' the Street called Straight, it will
j lead you to a house beautiful.
We are sorry to hear of Mr. Julius
Stiles having another stroke of pary
sis last Saturday.
Mr. Ed Barton is on the sick list
Miss Fannie Millsaps who was bad
ly burned some time ago is slowly
J. F. Dockery visited his mother,
Mrs. Mae Dockery of Robbinsville,
last week end.
There was born to Mr. and Mrs.
Roy Pace on February 19, twin girls.
We are glad to hear of the nice
singings held last Sunday night.
Our Sunday school is progressing
Mr. Fass Roberts was a visitors
at the home of his parents, Mr. and
Mrs. John Roberts Sunday.
Messrs. Paul and Neil Sneed were
visitors at Copperhill. Tenn., Mon
TO HOLD MEET
i FRIDAY 2 P. M.
! Ty Cobb, Famous Man of Baseball,
Listed As One of Sixty-One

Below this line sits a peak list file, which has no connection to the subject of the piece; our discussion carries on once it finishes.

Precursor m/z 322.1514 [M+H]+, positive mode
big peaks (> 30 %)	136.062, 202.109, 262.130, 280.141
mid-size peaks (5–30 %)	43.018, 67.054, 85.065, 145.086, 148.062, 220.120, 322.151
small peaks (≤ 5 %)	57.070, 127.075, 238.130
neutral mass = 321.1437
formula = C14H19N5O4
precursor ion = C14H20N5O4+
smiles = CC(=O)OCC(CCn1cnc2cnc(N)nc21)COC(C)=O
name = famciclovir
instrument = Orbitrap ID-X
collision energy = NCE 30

Monday. March 2nd. is the day set
for the opening of the Rank of Mur
phy, according to an anr.ounc ?ment
made Wednesday by Albert H. Blake
representative of the State banking
department,, who has been in Mur
phy all this week checking up on the
conditions* subscribed to by the stock
holders and depositors and ironing
out the detavls connected therewith.
Mr. Blake said that more than
$48,000.00 available ca^h will be on
hand at the opening, with only $24,
000 in demand liabilities. He said
that the cash position will make it
t>ossible for the bank to pay a ten
per cent, dividend to depositors with
in 30 to 00 days. All depositors have
signed agreements to permit their
money to remain on deposit for two
A special meeting of the officers
an<l directors has been called for
Friday afternoon, February 27th, at
2 o'clock, at the banking house, for